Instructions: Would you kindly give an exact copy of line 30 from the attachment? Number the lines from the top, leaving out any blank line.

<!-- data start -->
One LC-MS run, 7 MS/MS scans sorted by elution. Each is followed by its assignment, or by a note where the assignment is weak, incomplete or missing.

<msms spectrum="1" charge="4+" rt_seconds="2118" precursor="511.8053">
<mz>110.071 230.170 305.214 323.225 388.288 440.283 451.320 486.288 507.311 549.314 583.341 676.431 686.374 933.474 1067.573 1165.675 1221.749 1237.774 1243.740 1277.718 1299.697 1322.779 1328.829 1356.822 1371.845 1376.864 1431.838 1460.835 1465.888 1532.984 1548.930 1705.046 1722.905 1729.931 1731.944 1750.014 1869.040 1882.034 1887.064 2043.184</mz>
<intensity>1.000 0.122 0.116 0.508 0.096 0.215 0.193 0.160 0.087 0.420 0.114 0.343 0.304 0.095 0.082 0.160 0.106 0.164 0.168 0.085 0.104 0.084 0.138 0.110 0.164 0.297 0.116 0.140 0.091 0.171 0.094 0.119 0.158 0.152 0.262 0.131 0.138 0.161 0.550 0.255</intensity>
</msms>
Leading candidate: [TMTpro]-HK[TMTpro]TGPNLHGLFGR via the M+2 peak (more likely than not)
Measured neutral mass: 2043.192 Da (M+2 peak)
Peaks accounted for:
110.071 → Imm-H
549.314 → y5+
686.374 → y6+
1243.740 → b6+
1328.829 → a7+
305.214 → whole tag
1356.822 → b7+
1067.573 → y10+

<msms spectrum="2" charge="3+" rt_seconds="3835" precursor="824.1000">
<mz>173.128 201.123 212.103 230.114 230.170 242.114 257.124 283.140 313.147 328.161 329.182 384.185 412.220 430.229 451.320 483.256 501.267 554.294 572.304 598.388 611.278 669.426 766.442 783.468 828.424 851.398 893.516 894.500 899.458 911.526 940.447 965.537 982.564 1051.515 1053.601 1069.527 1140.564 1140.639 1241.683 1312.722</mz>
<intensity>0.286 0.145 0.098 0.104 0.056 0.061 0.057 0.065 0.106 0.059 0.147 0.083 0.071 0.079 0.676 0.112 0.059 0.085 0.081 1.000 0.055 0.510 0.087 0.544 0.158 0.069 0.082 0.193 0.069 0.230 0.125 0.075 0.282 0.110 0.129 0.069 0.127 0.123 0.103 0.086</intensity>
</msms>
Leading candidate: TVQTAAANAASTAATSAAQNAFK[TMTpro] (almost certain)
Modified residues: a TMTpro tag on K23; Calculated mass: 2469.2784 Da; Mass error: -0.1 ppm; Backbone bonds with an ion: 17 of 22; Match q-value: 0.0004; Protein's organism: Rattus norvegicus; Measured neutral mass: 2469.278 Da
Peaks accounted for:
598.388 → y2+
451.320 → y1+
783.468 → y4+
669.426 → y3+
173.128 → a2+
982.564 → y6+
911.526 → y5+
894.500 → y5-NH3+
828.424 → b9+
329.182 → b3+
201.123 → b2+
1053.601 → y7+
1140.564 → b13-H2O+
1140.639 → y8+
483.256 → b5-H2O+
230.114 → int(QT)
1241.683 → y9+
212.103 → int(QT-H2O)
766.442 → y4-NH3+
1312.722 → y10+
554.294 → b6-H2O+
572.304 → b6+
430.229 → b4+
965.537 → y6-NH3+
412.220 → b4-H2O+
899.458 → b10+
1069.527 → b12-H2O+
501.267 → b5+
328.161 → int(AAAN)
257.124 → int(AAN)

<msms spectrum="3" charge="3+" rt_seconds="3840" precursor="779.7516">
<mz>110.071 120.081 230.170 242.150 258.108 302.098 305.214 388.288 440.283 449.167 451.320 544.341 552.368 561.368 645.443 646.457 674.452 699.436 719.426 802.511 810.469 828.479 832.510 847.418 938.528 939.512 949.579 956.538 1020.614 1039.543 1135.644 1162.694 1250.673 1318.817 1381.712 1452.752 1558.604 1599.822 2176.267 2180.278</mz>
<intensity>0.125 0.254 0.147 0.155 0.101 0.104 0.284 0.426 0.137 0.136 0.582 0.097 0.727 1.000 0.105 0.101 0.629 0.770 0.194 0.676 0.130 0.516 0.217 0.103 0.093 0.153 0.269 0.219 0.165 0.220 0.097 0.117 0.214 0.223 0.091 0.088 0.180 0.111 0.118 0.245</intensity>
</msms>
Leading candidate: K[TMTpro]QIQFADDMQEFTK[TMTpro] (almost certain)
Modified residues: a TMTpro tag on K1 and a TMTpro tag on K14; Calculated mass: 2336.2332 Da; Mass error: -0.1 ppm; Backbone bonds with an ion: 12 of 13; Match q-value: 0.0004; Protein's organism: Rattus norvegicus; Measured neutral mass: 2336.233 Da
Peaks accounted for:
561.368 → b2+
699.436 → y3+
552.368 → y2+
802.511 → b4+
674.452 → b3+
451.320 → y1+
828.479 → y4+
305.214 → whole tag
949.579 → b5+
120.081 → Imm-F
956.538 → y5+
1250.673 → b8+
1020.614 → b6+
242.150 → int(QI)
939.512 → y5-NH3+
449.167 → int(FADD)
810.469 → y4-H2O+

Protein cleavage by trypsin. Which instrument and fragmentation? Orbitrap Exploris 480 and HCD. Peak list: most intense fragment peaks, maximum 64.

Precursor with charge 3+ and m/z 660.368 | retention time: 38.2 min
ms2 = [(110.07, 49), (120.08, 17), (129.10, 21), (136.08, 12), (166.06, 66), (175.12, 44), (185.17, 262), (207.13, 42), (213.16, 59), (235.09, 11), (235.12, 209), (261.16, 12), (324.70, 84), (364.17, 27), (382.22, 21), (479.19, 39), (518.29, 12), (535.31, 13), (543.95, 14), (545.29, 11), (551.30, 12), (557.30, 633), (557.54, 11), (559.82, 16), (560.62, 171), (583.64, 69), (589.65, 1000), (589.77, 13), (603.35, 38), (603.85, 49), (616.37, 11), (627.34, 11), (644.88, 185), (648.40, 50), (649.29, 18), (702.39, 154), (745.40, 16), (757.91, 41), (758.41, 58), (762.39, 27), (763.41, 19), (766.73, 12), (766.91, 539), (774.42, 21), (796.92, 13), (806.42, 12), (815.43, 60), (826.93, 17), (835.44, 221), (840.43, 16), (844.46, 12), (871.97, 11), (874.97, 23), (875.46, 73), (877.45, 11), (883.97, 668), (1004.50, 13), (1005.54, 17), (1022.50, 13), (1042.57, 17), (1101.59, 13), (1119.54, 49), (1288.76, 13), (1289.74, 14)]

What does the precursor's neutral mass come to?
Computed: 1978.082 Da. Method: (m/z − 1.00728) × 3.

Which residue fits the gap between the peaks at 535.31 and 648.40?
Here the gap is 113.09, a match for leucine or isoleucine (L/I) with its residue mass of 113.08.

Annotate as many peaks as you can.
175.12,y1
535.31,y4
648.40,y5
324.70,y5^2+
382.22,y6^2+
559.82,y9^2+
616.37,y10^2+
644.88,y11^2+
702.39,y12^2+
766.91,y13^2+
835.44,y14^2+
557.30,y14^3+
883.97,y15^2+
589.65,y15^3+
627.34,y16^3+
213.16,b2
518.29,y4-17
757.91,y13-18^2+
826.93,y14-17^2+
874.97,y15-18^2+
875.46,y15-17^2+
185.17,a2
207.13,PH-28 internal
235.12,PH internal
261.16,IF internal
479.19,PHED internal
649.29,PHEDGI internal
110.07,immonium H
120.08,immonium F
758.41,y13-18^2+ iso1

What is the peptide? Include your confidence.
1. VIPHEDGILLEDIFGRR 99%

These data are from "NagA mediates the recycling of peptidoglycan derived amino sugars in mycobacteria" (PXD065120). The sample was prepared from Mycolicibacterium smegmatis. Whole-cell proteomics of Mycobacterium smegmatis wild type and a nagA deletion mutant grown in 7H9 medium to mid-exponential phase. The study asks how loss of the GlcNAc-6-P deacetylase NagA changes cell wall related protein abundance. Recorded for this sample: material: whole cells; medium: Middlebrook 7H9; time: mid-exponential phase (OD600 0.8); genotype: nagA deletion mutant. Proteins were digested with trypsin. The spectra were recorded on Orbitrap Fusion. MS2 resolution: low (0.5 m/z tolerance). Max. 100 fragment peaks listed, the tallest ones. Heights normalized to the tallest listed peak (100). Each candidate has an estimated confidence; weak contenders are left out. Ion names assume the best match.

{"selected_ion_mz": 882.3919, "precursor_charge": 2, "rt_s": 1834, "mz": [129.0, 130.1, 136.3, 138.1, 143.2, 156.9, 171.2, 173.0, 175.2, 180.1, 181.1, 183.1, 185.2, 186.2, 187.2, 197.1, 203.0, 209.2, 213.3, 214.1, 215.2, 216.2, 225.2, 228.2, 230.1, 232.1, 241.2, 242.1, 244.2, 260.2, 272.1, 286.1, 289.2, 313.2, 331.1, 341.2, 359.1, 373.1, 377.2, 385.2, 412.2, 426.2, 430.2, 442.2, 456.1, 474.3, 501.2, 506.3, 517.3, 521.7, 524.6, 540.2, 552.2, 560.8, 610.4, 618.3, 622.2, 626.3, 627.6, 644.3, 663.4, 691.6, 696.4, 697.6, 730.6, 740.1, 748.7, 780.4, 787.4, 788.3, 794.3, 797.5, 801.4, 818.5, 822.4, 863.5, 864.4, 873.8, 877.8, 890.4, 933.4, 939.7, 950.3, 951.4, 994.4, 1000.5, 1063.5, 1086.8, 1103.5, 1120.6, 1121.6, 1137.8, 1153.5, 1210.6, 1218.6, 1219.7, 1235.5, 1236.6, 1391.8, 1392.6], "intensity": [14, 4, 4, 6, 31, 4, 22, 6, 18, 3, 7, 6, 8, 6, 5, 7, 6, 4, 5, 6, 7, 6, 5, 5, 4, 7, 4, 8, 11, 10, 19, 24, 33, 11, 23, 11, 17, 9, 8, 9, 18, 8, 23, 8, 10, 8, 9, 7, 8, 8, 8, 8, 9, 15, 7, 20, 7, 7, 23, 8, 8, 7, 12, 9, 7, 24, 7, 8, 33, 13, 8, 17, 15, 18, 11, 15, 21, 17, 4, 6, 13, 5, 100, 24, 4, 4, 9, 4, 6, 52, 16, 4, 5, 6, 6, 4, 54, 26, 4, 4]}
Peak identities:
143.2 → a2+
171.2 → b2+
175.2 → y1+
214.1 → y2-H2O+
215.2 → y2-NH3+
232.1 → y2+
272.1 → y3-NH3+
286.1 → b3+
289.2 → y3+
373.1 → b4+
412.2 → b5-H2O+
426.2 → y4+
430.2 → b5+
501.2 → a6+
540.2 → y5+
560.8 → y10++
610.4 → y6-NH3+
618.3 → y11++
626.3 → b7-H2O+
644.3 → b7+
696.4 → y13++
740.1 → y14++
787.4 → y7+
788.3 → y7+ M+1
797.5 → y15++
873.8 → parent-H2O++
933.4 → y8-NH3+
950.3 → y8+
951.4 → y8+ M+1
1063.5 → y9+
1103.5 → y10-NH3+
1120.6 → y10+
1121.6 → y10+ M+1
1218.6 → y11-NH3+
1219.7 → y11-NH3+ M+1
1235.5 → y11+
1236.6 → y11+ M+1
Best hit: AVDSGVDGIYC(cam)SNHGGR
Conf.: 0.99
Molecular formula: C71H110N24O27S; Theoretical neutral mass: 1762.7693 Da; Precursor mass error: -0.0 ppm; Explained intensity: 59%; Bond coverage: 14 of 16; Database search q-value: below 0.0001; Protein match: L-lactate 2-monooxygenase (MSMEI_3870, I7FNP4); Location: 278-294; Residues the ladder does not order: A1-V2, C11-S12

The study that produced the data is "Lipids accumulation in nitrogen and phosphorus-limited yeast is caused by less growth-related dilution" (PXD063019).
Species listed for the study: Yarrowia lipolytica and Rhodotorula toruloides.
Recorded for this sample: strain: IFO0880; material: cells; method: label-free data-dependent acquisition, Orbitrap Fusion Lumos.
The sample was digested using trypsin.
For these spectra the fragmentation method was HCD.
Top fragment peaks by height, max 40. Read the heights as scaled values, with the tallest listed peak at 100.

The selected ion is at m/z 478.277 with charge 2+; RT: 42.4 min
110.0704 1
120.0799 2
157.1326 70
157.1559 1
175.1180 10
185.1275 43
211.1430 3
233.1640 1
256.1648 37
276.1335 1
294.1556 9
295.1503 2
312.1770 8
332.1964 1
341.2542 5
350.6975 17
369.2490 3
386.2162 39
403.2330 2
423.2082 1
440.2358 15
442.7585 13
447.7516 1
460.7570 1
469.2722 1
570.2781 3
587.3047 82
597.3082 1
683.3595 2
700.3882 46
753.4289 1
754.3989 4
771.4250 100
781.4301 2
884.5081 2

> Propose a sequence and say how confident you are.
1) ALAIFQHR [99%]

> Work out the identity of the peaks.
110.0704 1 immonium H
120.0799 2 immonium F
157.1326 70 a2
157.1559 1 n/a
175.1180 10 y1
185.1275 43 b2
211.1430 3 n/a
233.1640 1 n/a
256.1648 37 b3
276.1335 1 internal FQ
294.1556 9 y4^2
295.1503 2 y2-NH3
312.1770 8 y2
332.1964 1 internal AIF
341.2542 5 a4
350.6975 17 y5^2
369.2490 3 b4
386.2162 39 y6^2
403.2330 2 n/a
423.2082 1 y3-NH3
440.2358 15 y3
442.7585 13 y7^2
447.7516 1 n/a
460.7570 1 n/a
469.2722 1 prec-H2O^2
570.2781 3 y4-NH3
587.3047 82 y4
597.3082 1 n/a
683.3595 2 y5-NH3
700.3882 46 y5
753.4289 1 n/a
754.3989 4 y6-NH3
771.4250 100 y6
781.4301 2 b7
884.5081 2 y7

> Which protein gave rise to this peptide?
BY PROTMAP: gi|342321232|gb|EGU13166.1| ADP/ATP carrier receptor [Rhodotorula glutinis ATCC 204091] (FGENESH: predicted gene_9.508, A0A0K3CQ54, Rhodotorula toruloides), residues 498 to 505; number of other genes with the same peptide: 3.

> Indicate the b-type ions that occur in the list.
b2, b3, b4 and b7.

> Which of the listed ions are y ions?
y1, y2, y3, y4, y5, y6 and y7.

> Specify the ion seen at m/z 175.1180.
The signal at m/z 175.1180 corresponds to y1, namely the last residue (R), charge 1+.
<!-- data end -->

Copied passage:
911.526 → y5+